So if you're a team looking for a multi-year fix for your rotation (and there are at least as many teams that fit that description as ones that don't), and you lose out on the bidding for the rights to negotiate with Tanaka (or opt to stay out of the bidding entirely), where do you turn next, and where does that money earmarked for Tanaka go? Garza and Jimenez are compelling options to be sure, but there are legitimate concerns about the durability and overall health of their arms. Nolasco, who spent this past year with the Marlins and Dodgers, is an innings-eater who has pitched exclusively in pitcher-friendly parks in the National League and has had an ERA+ above league average exactly once in his career, that coming back in 2008. Most likely, that money goes to Santana.
And that money is out there. As Rosenthal reports, the annual television income each team receives from the league will more than double in 2014, going from $25 million to $52 million. That's a $27 million increase that, by itself, would more than cover the $20 million average annual value of Santana's desired contract.
That's not to say that Santana or Nolasco will have their demands met to the dollar. It's only Nov. 8, and these are opening bids in major negotiations. Those players and their agents (the two pitchers have different representatives) know they are going to be negotiated down, so they have to open big. That said, it wouldn't be a surprise to see Santana wind up with the same five-year, $80 million contract Anibal Sanchez signed with the Tigers last winter, before the increase in TV money. With the exception of the aces with Cy Young awards on their shelves who have hit the market in recent years (Zack Grienke, Cliff Lee and CC Sabathia) a contract of roughly that value and duration has become standard for the top pitchers on the market, including Sanchez, C.J. Wilson (five years, $77.5M), John Lackey (five years, $82.5 million) and A.J. Burnett (also 5/$82.5M).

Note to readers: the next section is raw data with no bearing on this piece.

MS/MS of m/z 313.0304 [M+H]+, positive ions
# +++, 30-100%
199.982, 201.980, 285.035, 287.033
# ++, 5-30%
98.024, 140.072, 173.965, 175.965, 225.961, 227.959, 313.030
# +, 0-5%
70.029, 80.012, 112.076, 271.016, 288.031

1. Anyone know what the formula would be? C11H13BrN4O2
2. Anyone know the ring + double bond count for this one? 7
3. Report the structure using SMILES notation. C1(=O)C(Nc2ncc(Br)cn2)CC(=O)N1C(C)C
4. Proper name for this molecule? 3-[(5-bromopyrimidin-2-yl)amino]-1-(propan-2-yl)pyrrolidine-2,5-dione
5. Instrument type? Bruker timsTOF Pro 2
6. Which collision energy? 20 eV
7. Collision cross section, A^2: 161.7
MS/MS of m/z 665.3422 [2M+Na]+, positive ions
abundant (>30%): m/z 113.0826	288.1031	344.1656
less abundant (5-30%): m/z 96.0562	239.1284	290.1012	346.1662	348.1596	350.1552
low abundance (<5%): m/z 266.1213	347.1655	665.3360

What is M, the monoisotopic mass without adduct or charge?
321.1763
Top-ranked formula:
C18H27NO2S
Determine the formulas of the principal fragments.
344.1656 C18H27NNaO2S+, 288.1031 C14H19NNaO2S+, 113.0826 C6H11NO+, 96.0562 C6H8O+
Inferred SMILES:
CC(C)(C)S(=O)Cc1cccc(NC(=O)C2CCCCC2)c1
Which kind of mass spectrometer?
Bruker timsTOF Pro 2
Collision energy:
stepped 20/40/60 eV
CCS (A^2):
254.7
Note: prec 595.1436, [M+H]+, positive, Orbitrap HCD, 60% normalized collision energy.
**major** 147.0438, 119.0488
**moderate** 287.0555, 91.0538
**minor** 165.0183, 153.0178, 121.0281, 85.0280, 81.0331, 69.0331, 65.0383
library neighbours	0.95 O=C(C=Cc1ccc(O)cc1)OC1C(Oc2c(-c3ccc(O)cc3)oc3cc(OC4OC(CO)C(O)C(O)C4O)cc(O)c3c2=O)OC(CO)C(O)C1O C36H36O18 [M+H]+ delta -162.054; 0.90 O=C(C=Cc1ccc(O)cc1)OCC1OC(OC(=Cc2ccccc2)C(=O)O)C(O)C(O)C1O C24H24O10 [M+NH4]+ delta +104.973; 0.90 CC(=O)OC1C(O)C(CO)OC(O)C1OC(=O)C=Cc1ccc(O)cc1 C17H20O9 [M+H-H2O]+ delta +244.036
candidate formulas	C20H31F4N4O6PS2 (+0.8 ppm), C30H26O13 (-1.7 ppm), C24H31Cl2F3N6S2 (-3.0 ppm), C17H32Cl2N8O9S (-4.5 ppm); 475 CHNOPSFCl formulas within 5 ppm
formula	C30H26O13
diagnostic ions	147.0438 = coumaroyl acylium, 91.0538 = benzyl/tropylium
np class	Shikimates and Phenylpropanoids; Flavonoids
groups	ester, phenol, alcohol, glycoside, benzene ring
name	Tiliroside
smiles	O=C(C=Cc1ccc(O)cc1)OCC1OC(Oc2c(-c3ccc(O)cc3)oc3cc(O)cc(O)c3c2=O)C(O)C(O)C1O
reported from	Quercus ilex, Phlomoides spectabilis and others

A deal of that size would likely guarantee Santana's departure from the Royals. They'd be better off spending that kind of money on their current ace, James Shields, who will be a free agent after the 2014 season. However, a reunion with the Angels, who are desperate for rotation help, is not out of the question for Santana. He could also find a home with the Phillies, who are clearing Roy Halladay and his $20 million salary out of the rotation, or in the American League East, where the Orioles, Yankees and Blue Jays all need rotation upgrades as they attempt to hang on to, or in the latter's case assert, their status as contenders.
As for Nolasco, because he was traded in the middle of his walk year, he was not eligible to be given a qualifying offer, meaning he won't require the draft pick compensation that Santana will. It also doesn't hurt that he went 8-3 down the stretch for one of the richest teams in the game. He'll still
likely have to come down farther from his asking price than Santana, shedding at least one year and dropping his total value to something at or below $50 million, but that lower asking price and the lack of a qualifying offer should expand his range of suitors beyond the big-spenders hoping to contend in 2014.